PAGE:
Award scheme highlights environmental as well as social innovation

Award scheme highlights environmental as well as social innovation

A European award scheme for innovative social projects shows that social innovation often goes hand in hand with environmental innovation. The European Social Innovation Competition gave out its first awards in 2013, and the scheme is now getting ready to open its fourth edition, with a launch event in Amsterdam on 25 February 2016.

The awards are designed to provide a boost to business ideas and social start-ups that deal with social inclusion. The 2015 theme was ‘New ways to grow’, and the intention was to recognise projects that envisage new ways of inclusive economic development, such as through collaboration, sharing, new technologies and the circular economy. The awards are open to projects in EU countries and in 13 other countries eligible to participate in the European Union’s Horizon 2020 research and development programme.

Among the three winners in 2015 was Wheeliz, a French car-sharing platform aimed at wheelchair users. The scheme’s idea is to enable disabled owners of vehicles that have been adapted to their needs to rent them to other disabled people who might not have easy car access. According to the Wheeliz website, the rewards of sharing can be significant – it claims that owners of adapted cars make an average of €345 per week by renting out their cars, thereby enabling more efficient use of the overall fleet of adapted vehicles.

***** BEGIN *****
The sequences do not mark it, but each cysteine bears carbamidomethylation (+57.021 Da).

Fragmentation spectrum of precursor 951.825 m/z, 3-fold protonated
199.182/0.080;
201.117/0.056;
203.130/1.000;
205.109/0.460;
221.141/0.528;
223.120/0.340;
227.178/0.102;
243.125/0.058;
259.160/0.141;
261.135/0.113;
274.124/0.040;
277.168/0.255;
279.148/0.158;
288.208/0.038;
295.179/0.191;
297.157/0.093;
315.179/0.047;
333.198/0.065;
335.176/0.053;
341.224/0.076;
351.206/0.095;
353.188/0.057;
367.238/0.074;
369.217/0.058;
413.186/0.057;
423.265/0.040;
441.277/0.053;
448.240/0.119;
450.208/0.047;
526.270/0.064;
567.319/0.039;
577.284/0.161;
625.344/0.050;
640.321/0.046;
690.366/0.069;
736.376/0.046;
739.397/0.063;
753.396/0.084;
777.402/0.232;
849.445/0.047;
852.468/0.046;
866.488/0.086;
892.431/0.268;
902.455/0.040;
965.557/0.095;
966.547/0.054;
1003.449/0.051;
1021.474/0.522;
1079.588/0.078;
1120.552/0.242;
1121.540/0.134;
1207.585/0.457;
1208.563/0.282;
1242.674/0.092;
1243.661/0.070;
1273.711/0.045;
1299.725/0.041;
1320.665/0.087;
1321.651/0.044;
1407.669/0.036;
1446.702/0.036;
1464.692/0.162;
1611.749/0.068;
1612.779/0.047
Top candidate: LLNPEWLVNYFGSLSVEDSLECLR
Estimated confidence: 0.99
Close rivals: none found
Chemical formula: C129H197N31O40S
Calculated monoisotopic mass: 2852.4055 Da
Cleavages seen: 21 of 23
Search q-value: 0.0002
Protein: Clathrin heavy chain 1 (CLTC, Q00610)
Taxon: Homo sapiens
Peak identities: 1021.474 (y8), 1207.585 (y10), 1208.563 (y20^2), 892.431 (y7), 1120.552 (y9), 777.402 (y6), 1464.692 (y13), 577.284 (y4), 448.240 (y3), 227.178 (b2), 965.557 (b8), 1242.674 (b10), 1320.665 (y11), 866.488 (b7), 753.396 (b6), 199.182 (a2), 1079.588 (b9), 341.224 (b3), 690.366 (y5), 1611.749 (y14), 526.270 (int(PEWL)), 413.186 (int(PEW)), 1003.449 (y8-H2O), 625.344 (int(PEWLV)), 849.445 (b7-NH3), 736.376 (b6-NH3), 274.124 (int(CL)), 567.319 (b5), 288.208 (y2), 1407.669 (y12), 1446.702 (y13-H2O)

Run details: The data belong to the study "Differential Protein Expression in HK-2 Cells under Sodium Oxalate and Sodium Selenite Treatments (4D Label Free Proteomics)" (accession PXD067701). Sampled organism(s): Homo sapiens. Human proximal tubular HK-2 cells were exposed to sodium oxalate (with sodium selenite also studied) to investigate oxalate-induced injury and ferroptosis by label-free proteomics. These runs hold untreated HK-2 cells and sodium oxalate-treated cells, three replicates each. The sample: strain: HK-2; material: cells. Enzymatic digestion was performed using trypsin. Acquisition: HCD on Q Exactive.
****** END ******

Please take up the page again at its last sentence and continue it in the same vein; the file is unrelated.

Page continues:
Another of the winners, Apiform from Bosnia and Herzegovina, encourages wheelchair users to participate in beekeeping. Apiform has developed a wheelchair accessible beehive that opens from the back rather than from the top. European bee populations are currently under pressure, and beekeeping could help address this.

A number of the finalists for the award also combined social and environmental innovation:

  • Belgian cooperative De Landgenoten promotes sharing and crowdfunding so that land for sustainable farming can be purchased by young farmers who might otherwise struggle to raise sufficient funds.
  • Italy’s LastMinuteSottoCasa has set up a local information distribution system for food retailers, enabling them to send SMS notifications to local consumers about stock that is approaching its use-by date and which is being offered at a discount. The project has calculated that it is reducing food waste by 15 tonnes per month, and has significant scope for expansion. The scheme can also help cut food costs for those on low incomes.
  • Phee is a Greek venture that produces 3D printing filament from waste seagrass leaves.
  • Monar is a Polish NGO that helps marginalised people. It aims to produce its own healthy, sustainable snacks, which will be sold through a network of vending machines.

For more information

Information on the 2016 European Social Innovation Competition, which has as its theme social innovation for refugees and migrants, is available at http://ec.europa.eu/growth/tools-databases/newsroom/cf/itemdetail.cfm?item_id=8626

Details of the 2015 finalists are available at http://ec.europa.eu/growth/tools-databases/newsroom/cf/itemdetail.cfm?item_id=8520